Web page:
- Description – this is a required field and will be visible by users. Should be very descriptive. Can be up to 80 characters long.
- Price – a default price in your home currency is required. You can also specify prices for other currencies as long as they are listed as one of the app’s target countries. You can manually enter a price for a currency or allow Google Play to provide the conversion.
- Publishing State – this is at the top of the screen. The default is “ – Inactive”. Click the button and choose Activate. Once you do this, it will take a few hours to propagate across Google’s servers.
It will then take a few hours to propagate through the Google servers. With your app itself Published in Alpha and the In-app product in Active status, you are now ready to test.
Google does not allow us to make test purchases with the same Google ID (Gmail) as we use for the Developer Console. You have two options:
- Recruit testers – simply get Gmail addresses of willing friends, family and colleagues. They will need to enable USB Debugging on their device. USB Debugging enablement can vary by device, so do a Google search to learn how to guide your tester on this. Help them help you.
- Create your own alternate Google IDs – you can create alternate Gmail accounts to test on your own device. When you do this, you will need to go into Settings on your device and enter this account under Users, then log into the device with it. This can be a little tricky, and you might need to Google how to accomplish this with your particular device.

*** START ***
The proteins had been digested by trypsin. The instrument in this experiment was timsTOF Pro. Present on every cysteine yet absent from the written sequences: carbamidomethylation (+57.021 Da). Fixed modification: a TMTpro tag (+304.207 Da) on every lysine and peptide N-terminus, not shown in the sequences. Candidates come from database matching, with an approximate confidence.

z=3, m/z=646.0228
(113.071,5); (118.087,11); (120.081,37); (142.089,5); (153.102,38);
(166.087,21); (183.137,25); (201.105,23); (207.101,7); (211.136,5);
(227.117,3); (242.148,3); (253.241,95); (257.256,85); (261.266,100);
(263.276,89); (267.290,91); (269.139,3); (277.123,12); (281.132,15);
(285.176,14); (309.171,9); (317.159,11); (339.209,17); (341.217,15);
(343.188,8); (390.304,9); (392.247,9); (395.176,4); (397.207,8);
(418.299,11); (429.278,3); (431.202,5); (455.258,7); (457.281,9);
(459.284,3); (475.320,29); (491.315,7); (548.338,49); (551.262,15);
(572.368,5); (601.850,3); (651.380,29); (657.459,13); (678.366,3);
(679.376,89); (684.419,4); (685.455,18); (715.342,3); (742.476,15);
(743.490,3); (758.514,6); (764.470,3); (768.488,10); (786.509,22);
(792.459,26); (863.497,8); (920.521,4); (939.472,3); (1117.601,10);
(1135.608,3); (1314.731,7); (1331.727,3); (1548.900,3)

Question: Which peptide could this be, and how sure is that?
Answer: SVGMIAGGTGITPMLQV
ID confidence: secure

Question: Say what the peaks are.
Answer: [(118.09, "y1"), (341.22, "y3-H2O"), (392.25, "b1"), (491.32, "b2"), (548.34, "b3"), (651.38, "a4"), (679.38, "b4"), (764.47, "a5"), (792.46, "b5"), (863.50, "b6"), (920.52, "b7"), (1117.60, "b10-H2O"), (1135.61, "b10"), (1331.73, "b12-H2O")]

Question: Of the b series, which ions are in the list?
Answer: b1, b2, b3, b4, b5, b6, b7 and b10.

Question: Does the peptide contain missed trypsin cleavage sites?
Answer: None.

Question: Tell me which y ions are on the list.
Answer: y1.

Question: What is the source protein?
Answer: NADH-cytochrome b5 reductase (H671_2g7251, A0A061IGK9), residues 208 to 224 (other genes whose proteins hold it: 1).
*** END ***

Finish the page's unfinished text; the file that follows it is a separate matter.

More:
Once you have some Google IDs for testing, click on Settings for your app in the Developer Console and scroll to the “LICENSE TESTING” section. There, you can enter up to 400 accounts for testing, then press Save at the top of the screen. You and your testers can now make as many test purchases as needed without fear of incurring actual charges. If you skip this step, charges will be incurred as I learned when I received a PayPal email “You have authorized a payment to Google”.
To test In-app purchases, you cannot simply run the app from Eclipse while your device is connected as in the earlier test phase. Now you will need to export the app (including signing it with your Keystore) and copy the APK to the test devices. Make sure all previous versions of the app are uninstalled, then install the new APK and test away.
Once your testing is complete, you will need to upload the latest version of your APK to the Developer Console and push to “PRODUCTION”.
This article follows a “happy path” meaning everything goes well. But in reality, things did not go perfectly for me, and they probably will not for you. Implementing In-app purchases is a multi-step process that is more complex than I had anticipated. There are fewer online resources for learning than I would have expected for such an important topic. In fact, while creating this tutorial, I had to enlist a professional developer (found through Fiverr) to untangle the mess I had created.
Do not let the complexity hold you back. Read the documentation that Google provides at android.com. Follow this and other tutorials. Google any errors you encounter in your code. Enlist professional help if needed as I did. Be patient but persistent. Do move forward with your app the way you feel it should go. Good luck. And always, please use the comments section below to share your experiences.